Smarter energy management starts with integrated lighting and HVAC controls
Does your office building have a mind of its own? Can it sense daylight and instantly dim lights, or come to life just in time to offer a warm greeting on a cold morning? Can it optimize lighting schedules in response to how and when rooms are occupied? Even report problems before they happen?
An intelligent office can.
Networked lighting control and building automation systems (BAS) are unlocking new advanced energy management strategies that allow owners and occupants to experience the brilliant building within: a thoughtful facility that never forgets to flip the switch when leaving a room, that empowers employees to personalize their office lighting and temperature, and that coordinates lighting, heating and cooling for optimum operational efficiency.
Did You Know?
The two systems that account for almost half of the energy used by a typical office building are heating, ventilation and air conditioning (HVAC; 28%) and lighting (20%), according to the U.S. Department of Energy*. Digital office lighting controls and building automation systems (BAS) help facility managers combat costs; both technologies modulate energy use, provide useful data and can drive savings. Often what the technologies don't do, however, is talk to each other.
Knowing the challenges that exist when controls operate separately, GE and Trane have simplified the integration of lighting and HVAC controls so they can be managed from a central platform. As industry leaders and companions on the road to enlightened energy use in offices, innovation has always been a powerful ingredient for both companies to improve occupied environments with smarter solutions now including networked lighting and HVAC control.
Knowledge is Power
An intelligent office—a building where control systems communicate seamlessly—offers owners, operators and managers an array of advantages including:
Additional energy savings as "one system simplicity," meaning The ability to access areas
the result of closely coordinated, building managers can stream and monitor the system
automatic adjustments to office line operations from a single screen remotely, easily making
lighting and HVAC levels making manual adjustments to changes from a mobile
throughout the day multiple platforms device
Insights into how occupants use Early detection of problems The opportunity to add
energy - data collected by the system with system performance - individual lighting and
can be analyzed to identify trends and maintenance can be alerted to comfort controls to
develop smarter strategies to minor issues before they become workspaces, improving
eliminate waste. major repairs employee satisfaction
productivity, as studies
The LightSweep™ lighting control system from GE integrates directly with the Tracer™ SC building automation system from Trane, giving owners one easy-to-use system to combat the two biggest energy costs in offices—lighting and HVAC. LightSweep enables simple switching, on/off scheduling, occupancy sensing and daylight harvesting in offices while Tracer SC integrates GE's lighting control with climate systems for maximum operational efficiency. This connectivity allows a building to seem “aware” of its occupants and responsive to their needs while effectively managing energy use throughout the facility—even shedding load during periods of demand response.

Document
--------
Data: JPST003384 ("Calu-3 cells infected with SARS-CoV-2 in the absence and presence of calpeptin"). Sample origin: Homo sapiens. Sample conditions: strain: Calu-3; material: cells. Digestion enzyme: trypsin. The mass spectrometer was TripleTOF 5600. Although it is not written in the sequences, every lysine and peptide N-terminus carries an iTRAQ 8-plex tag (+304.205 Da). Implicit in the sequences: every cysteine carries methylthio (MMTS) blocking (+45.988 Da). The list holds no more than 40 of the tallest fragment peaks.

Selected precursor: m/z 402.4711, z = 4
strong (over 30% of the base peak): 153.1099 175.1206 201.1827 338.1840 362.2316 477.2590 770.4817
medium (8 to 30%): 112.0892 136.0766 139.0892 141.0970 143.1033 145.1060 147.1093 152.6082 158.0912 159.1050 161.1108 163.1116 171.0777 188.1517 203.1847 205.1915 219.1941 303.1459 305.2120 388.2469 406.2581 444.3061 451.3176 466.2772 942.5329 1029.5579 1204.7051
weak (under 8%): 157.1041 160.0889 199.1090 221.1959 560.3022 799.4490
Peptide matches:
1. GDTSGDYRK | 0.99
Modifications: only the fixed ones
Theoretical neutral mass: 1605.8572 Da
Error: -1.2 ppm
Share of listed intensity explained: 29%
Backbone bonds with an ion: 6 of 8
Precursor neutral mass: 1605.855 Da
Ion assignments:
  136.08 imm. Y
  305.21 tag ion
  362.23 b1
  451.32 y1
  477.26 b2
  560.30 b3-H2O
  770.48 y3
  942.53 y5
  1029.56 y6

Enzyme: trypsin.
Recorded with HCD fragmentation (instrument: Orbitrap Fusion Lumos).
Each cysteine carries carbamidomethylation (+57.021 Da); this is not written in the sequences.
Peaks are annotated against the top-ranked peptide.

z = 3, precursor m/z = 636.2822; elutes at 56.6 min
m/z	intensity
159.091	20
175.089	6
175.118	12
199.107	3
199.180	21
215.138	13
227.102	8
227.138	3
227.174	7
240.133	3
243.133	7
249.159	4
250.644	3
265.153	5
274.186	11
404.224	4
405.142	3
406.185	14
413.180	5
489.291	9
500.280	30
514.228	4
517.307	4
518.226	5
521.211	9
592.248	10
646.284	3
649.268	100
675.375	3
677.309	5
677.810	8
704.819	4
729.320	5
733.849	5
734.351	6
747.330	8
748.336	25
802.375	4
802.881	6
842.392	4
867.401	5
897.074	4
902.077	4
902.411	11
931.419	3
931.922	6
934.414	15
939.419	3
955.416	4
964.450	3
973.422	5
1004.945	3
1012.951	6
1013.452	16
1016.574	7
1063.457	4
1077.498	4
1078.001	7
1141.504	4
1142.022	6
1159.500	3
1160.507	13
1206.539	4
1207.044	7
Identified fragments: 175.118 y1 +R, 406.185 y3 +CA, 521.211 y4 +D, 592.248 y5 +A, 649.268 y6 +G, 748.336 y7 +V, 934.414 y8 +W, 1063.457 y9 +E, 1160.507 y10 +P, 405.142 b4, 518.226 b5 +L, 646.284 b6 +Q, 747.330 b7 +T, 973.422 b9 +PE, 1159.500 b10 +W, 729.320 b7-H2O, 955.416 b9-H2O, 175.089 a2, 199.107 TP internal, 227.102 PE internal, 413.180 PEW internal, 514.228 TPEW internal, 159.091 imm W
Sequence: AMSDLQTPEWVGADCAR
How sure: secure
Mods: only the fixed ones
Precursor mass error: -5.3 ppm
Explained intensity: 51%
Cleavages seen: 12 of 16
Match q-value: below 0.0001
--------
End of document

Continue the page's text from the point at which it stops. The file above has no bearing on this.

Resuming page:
Until now, there has been little incentive to connect control systems, despite the obvious benefits, due to technical complexities and the fact that lighting and HVAC remain, respectively, the domain of electrical and mechanical engineers—meaning collaboration around these systems is rare. In an era of evolving energy legislation, however, controls for lighting and building automation are gaining popularity across the country as recognized methods for reducing electricity use.
Consider that ASHRAE 90.1, the world's most adopted building energy code, was updated in 2010 to incorporate daylight harvesting and other lighting control requirements for new construction. Minimum efficiency standards for many types of HVAC equipment were also revised.
More recently, the California Energy Commission amended its Title 24 Energy Efficiency Standards, effective Jan. 1, 2014, to include the use of advanced lighting controls “to synchronize light levels with daylight and building occupancy, and provide demand response capability.”
These requirements may not be widespread to date, but as states continue to mandate more energy-efficient structures, the rewards of staying ahead of regulations will be realized sooner than later.
In fact, the race to building intelligence is already on, with worldwide revenue from networked lighting controls expected to jump from $1.7 billion a year in 2013 to more than $5.3 billion by 2020, according to a new report by Navigant Research.
Navigant states that lighting controls in commercial buildings are entering a period of dramatic transformation as demand for occupancy sensors, photosensors and networked controls rises, and as the adoption rate of light-emitting diode (LED) lighting systems begins to climb as well.
When planning your next building project, pay mind to the advantages of an integrated lighting and HVAC control platform—an intelligent office can offer smarter energy savings and a more pleasant work environment, among so much more.
Explore what’s possible with smart LED and other technologies for commercial office with Current.